Within a few weeks of my grandfather being suspected of killing Audie Murphy, my dad met my mother, Wendy Anne Rothdram, at Glen Oaks high school. He was a senior, and she was a junior, and he thought she was fine. She lost her virginity to him in January of 1972, and, as Judge Lottingger wrote in my court records, I was born ten months later.

My dad and Wendy dropped out of Glen Oaks High School and drove an hour away to Mississippi, where state laws didn’t require parental consent for a 17 year old boy and a 16 year old girl to be married, and my dad still had family with room to spare. States recognize each other’s marriage certificates, and they returned to Baton Rouge and lived in one of Big Daddy’s many houses near forested swamps and tree lined murky rivers, where they could hunt with privacy. Big Daddy was known to have houses around the bayous near Baton Rouge and cabins throughout the forests near Flagstaff; and, Big Daddy took care of his family as best he could.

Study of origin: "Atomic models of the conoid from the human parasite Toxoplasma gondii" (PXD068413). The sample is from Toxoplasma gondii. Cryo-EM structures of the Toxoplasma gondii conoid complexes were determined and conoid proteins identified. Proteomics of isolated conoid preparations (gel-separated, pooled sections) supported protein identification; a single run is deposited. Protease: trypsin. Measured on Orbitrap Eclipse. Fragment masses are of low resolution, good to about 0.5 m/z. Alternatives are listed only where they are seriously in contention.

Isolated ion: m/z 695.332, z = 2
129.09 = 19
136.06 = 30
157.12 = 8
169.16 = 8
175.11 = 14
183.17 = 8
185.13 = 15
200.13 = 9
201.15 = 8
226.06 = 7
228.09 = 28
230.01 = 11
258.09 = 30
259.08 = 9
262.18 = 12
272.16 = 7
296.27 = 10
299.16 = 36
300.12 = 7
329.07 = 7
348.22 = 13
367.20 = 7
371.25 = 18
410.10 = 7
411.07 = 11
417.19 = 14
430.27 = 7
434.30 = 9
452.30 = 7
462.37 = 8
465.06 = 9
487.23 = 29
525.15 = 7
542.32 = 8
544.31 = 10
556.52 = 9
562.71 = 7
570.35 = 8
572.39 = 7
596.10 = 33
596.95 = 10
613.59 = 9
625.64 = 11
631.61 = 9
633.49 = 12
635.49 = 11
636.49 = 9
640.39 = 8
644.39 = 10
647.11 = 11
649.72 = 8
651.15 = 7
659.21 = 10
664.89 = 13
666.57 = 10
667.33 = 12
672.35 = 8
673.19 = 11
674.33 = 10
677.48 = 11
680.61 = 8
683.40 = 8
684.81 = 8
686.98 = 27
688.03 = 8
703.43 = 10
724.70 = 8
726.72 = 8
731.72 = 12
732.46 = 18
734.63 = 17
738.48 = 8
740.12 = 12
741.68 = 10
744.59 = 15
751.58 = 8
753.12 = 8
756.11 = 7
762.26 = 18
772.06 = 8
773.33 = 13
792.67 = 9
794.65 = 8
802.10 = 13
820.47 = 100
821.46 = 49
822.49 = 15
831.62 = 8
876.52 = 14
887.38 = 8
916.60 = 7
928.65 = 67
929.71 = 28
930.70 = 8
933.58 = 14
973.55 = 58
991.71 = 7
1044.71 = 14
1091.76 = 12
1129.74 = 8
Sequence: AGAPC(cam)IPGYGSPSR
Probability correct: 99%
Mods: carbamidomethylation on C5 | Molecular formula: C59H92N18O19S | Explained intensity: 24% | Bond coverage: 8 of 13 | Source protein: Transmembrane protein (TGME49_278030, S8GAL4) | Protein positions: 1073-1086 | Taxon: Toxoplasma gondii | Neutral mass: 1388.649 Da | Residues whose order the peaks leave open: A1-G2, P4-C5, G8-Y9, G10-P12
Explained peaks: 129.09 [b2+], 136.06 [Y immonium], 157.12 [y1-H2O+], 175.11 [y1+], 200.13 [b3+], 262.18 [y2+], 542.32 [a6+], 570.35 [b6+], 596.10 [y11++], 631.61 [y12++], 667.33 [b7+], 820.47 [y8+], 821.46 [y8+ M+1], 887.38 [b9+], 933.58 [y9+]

In 1972, around the time of my birth, Big Daddy was arrested again, charged with stealing $450,000 from the Local #5 safe, and the only two witnesses were found beaten and bloody. The safe was recovered in a river near where my my was living, and his arrest made front page headlines. And that was around that time my dad left us and rode to Miami with his friends on motorcyles to travel to some island and buy drugs in bulk, and my mom was left alone with me, without a car or job. As she said and Lottingger documented, she felt emotionally upset, alone, scared, and confused; and she felt she had no where to turn.

I went to bed that night even more sad about my mother’s passing. Empathy is a skill, or a curse, and I had been imagining what life must have been like for my 16 year old mother when she began learning about her Partin family. It probably left her feeling warped, and she fled Baton Rouge to straighten her self out. For the rest of her life, she’d joke that she had been born Wendy Anne Rothdram, WAR, and that marrying Ed Partin WARP’ed her; I probably inherited her sense of humor, centered around puns and coincidences, and I quipped that I had JiP’ed her of her youth. She never denied it.